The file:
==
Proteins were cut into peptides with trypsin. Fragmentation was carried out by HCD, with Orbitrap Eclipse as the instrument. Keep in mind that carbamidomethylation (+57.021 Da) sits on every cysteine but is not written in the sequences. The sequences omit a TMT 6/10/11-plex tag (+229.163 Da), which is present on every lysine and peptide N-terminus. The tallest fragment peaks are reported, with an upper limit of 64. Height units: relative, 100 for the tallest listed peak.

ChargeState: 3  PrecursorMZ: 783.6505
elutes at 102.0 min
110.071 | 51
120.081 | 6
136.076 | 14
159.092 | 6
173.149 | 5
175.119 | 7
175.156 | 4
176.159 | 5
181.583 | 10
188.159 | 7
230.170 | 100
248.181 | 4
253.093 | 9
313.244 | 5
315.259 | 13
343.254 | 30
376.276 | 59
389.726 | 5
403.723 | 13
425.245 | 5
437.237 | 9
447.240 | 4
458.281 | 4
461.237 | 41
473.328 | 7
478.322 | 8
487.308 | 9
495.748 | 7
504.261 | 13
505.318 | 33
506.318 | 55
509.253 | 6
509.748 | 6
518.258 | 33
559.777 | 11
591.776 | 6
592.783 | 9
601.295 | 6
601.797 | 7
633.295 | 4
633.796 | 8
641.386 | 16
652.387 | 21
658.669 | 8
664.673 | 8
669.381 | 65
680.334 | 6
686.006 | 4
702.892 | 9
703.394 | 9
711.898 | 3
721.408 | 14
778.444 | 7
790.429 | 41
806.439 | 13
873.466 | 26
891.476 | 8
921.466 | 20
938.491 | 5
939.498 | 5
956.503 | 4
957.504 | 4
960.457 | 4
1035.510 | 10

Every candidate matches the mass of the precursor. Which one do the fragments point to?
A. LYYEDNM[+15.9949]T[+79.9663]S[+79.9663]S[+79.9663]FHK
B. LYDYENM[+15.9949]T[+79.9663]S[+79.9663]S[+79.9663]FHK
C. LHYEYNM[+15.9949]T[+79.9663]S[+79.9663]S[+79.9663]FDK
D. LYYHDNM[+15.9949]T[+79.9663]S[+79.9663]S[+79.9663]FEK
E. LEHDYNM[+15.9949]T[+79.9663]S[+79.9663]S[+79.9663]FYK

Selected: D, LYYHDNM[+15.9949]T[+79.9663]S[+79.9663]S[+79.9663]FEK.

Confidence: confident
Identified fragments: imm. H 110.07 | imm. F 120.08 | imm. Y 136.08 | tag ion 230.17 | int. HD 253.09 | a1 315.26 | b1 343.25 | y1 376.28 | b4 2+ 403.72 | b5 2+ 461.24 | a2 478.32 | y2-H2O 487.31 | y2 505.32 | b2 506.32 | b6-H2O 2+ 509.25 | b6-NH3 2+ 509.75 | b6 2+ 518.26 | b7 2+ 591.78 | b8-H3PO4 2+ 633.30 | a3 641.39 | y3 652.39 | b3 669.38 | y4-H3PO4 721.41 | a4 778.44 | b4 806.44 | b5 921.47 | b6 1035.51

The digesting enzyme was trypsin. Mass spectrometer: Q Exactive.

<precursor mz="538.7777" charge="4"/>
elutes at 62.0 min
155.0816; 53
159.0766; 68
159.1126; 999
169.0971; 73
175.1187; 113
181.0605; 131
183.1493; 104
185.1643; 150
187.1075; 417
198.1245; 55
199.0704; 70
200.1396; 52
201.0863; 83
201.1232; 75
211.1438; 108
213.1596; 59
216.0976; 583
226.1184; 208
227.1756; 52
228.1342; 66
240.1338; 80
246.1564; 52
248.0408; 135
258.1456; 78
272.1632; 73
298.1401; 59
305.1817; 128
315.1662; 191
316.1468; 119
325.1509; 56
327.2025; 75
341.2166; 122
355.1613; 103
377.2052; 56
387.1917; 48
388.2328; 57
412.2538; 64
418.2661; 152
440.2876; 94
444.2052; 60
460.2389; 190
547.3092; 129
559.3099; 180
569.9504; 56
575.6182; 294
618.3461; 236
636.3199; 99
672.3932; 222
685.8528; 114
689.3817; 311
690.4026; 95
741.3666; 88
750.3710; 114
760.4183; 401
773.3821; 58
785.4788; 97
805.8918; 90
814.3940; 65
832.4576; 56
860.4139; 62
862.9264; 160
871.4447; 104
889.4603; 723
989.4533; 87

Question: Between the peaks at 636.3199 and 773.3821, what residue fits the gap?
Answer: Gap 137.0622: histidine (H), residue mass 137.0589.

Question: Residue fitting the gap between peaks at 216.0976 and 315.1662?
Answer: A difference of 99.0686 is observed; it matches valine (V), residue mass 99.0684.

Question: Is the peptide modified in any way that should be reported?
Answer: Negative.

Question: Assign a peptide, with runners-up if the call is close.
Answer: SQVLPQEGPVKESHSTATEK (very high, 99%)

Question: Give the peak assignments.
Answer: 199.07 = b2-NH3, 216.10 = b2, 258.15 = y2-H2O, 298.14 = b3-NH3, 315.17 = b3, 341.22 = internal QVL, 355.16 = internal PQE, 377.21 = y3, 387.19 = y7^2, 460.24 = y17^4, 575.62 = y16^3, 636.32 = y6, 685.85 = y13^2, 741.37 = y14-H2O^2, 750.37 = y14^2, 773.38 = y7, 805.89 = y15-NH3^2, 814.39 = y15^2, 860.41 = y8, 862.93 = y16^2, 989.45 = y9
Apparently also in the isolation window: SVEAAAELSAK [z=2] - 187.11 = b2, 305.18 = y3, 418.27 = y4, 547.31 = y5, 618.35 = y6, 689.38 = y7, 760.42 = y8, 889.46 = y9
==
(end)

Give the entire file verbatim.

Proteins were cut into peptides with trypsin. Fragmentation was carried out by HCD, with Orbitrap Eclipse as the instrument. Keep in mind that carbamidomethylation (+57.021 Da) sits on every cysteine but is not written in the sequences. The sequences omit a TMT 6/10/11-plex tag (+229.163 Da), which is present on every lysine and peptide N-terminus. The tallest fragment peaks are reported, with an upper limit of 64. Height units: relative, 100 for the tallest listed peak.

ChargeState: 3  PrecursorMZ: 783.6505
elutes at 102.0 min
110.071 | 51
120.081 | 6
136.076 | 14
159.092 | 6
173.149 | 5
175.119 | 7
175.156 | 4
176.159 | 5
181.583 | 10
188.159 | 7
230.170 | 100
248.181 | 4
253.093 | 9
313.244 | 5
315.259 | 13
343.254 | 30
376.276 | 59
389.726 | 5
403.723 | 13
425.245 | 5
437.237 | 9
447.240 | 4
458.281 | 4
461.237 | 41
473.328 | 7
478.322 | 8
487.308 | 9
495.748 | 7
504.261 | 13
505.318 | 33
506.318 | 55
509.253 | 6
509.748 | 6
518.258 | 33
559.777 | 11
591.776 | 6
592.783 | 9
601.295 | 6
601.797 | 7
633.295 | 4
633.796 | 8
641.386 | 16
652.387 | 21
658.669 | 8
664.673 | 8
669.381 | 65
680.334 | 6
686.006 | 4
702.892 | 9
703.394 | 9
711.898 | 3
721.408 | 14
778.444 | 7
790.429 | 41
806.439 | 13
873.466 | 26
891.476 | 8
921.466 | 20
938.491 | 5
939.498 | 5
956.503 | 4
957.504 | 4
960.457 | 4
1035.510 | 10

Every candidate matches the mass of the precursor. Which one do the fragments point to?
A. LYYEDNM[+15.9949]T[+79.9663]S[+79.9663]S[+79.9663]FHK
B. LYDYENM[+15.9949]T[+79.9663]S[+79.9663]S[+79.9663]FHK
C. LHYEYNM[+15.9949]T[+79.9663]S[+79.9663]S[+79.9663]FDK
D. LYYHDNM[+15.9949]T[+79.9663]S[+79.9663]S[+79.9663]FEK
E. LEHDYNM[+15.9949]T[+79.9663]S[+79.9663]S[+79.9663]FYK

Selected: D, LYYHDNM[+15.9949]T[+79.9663]S[+79.9663]S[+79.9663]FEK.

Confidence: confident
Identified fragments: imm. H 110.07 | imm. F 120.08 | imm. Y 136.08 | tag ion 230.17 | int. HD 253.09 | a1 315.26 | b1 343.25 | y1 376.28 | b4 2+ 403.72 | b5 2+ 461.24 | a2 478.32 | y2-H2O 487.31 | y2 505.32 | b2 506.32 | b6-H2O 2+ 509.25 | b6-NH3 2+ 509.75 | b6 2+ 518.26 | b7 2+ 591.78 | b8-H3PO4 2+ 633.30 | a3 641.39 | y3 652.39 | b3 669.38 | y4-H3PO4 721.41 | a4 778.44 | b4 806.44 | b5 921.47 | b6 1035.51

The digesting enzyme was trypsin. Mass spectrometer: Q Exactive.

<precursor mz="538.7777" charge="4"/>
elutes at 62.0 min
155.0816; 53
159.0766; 68
159.1126; 999
169.0971; 73
175.1187; 113
181.0605; 131
183.1493; 104
185.1643; 150
187.1075; 417
198.1245; 55
199.0704; 70
200.1396; 52
201.0863; 83
201.1232; 75
211.1438; 108
213.1596; 59
216.0976; 583
226.1184; 208
227.1756; 52
228.1342; 66
240.1338; 80
246.1564; 52
248.0408; 135
258.1456; 78
272.1632; 73
298.1401; 59
305.1817; 128
315.1662; 191
316.1468; 119
325.1509; 56
327.2025; 75
341.2166; 122
355.1613; 103
377.2052; 56
387.1917; 48
388.2328; 57
412.2538; 64
418.2661; 152
440.2876; 94
444.2052; 60
460.2389; 190
547.3092; 129
559.3099; 180
569.9504; 56
575.6182; 294
618.3461; 236
636.3199; 99
672.3932; 222
685.8528; 114
689.3817; 311
690.4026; 95
741.3666; 88
750.3710; 114
760.4183; 401
773.3821; 58
785.4788; 97
805.8918; 90
814.3940; 65
832.4576; 56
860.4139; 62
862.9264; 160
871.4447; 104
889.4603; 723
989.4533; 87

Question: Between the peaks at 636.3199 and 773.3821, what residue fits the gap?
Answer: Gap 137.0622: histidine (H), residue mass 137.0589.

Question: Residue fitting the gap between peaks at 216.0976 and 315.1662?
Answer: A difference of 99.0686 is observed; it matches valine (V), residue mass 99.0684.

Question: Is the peptide modified in any way that should be reported?
Answer: Negative.

Question: Assign a peptide, with runners-up if the call is close.
Answer: SQVLPQEGPVKESHSTATEK (very high, 99%)

Question: Give the peak assignments.
Answer: 199.07 = b2-NH3, 216.10 = b2, 258.15 = y2-H2O, 298.14 = b3-NH3, 315.17 = b3, 341.22 = internal QVL, 355.16 = internal PQE, 377.21 = y3, 387.19 = y7^2, 460.24 = y17^4, 575.62 = y16^3, 636.32 = y6, 685.85 = y13^2, 741.37 = y14-H2O^2, 750.37 = y14^2, 773.38 = y7, 805.89 = y15-NH3^2, 814.39 = y15^2, 860.41 = y8, 862.93 = y16^2, 989.45 = y9
Apparently also in the isolation window: SVEAAAELSAK [z=2] - 187.11 = b2, 305.18 = y3, 418.27 = y4, 547.31 = y5, 618.35 = y6, 689.38 = y7, 760.42 = y8, 889.46 = y9